The top 3 voted names by midnight of December 31st, 2018, will be published in Escape from the Island of Myste!

Meanwhile, Book 1: The Island of Myste, is now available for pre-order and will launch this Friday, November 16th!

###

Despite 900 years of Jedi training, Randall Allen Dunn was rejected as Defense Against the Dark Arts professor at Hogwarts. He later used his Lunar gifts to become a volunteer Watcher guiding future writers and Vampire Slayers, until the Sorting Hat placed him in the YA ThrillerWriter faction. He now writes action thrillers that read like blockbuster movies, packed with action, adventure, and infinite possibility.

You can contact him by using the Force or by email:
Randall@RandallAllenDunn.com


Monday, 12 November 2018

#musicmonday: In Over My Head | Bethel Music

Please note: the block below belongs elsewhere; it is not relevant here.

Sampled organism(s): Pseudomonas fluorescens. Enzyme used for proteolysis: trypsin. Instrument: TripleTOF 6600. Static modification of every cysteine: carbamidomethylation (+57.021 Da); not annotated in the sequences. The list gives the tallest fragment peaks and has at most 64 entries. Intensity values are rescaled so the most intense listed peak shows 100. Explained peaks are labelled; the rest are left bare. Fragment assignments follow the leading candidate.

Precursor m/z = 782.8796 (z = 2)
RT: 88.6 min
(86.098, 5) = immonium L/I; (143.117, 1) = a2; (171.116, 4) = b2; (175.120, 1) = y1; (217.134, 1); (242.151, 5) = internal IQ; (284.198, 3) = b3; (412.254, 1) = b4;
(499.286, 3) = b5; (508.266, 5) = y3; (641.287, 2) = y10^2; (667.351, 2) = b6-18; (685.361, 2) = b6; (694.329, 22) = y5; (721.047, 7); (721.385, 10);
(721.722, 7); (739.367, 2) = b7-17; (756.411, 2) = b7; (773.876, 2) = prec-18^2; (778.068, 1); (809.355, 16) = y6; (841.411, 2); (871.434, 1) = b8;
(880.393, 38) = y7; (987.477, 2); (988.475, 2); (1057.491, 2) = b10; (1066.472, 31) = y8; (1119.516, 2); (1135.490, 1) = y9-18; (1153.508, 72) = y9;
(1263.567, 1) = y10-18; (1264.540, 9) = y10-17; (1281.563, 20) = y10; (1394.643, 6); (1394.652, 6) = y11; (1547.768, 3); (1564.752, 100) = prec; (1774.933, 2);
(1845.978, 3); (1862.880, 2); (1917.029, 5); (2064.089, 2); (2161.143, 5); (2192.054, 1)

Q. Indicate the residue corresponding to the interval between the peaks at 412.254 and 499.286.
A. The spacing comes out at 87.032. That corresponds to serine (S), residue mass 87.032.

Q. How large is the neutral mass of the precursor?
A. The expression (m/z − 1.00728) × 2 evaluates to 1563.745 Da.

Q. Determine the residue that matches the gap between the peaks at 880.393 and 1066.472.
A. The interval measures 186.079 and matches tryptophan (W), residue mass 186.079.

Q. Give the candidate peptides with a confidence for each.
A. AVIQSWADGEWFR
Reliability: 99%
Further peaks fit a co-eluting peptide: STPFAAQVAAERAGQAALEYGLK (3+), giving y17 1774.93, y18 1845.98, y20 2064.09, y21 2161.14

---

I have come to this place in my life
I’m full but I’ve not satisfied
This longing to have more of You
And I can feel it my heart is convinced
I’m thirsty my soul can’t be quenched
You already know this but still
Come and do whatever You want to

I’m standing knee deep but I’m out where never been
And I feel You coming and I hear Your voice on the wind

Would you come and tear down the boxes that I have tried to put You in
Let love come teach me who You are again
Would You take me back to the place where my heart was only about You
And all I wanted was just to be with You
Come and do whatever You want to

And further and further my heart moves away from the shore
Whatever it looks like, whatever may come I am Yours
And further and further my heart moves away from the shore
Whatever it looks like, whatever may come I am Yours

Then You crash over me and I’ve lost control but I’m free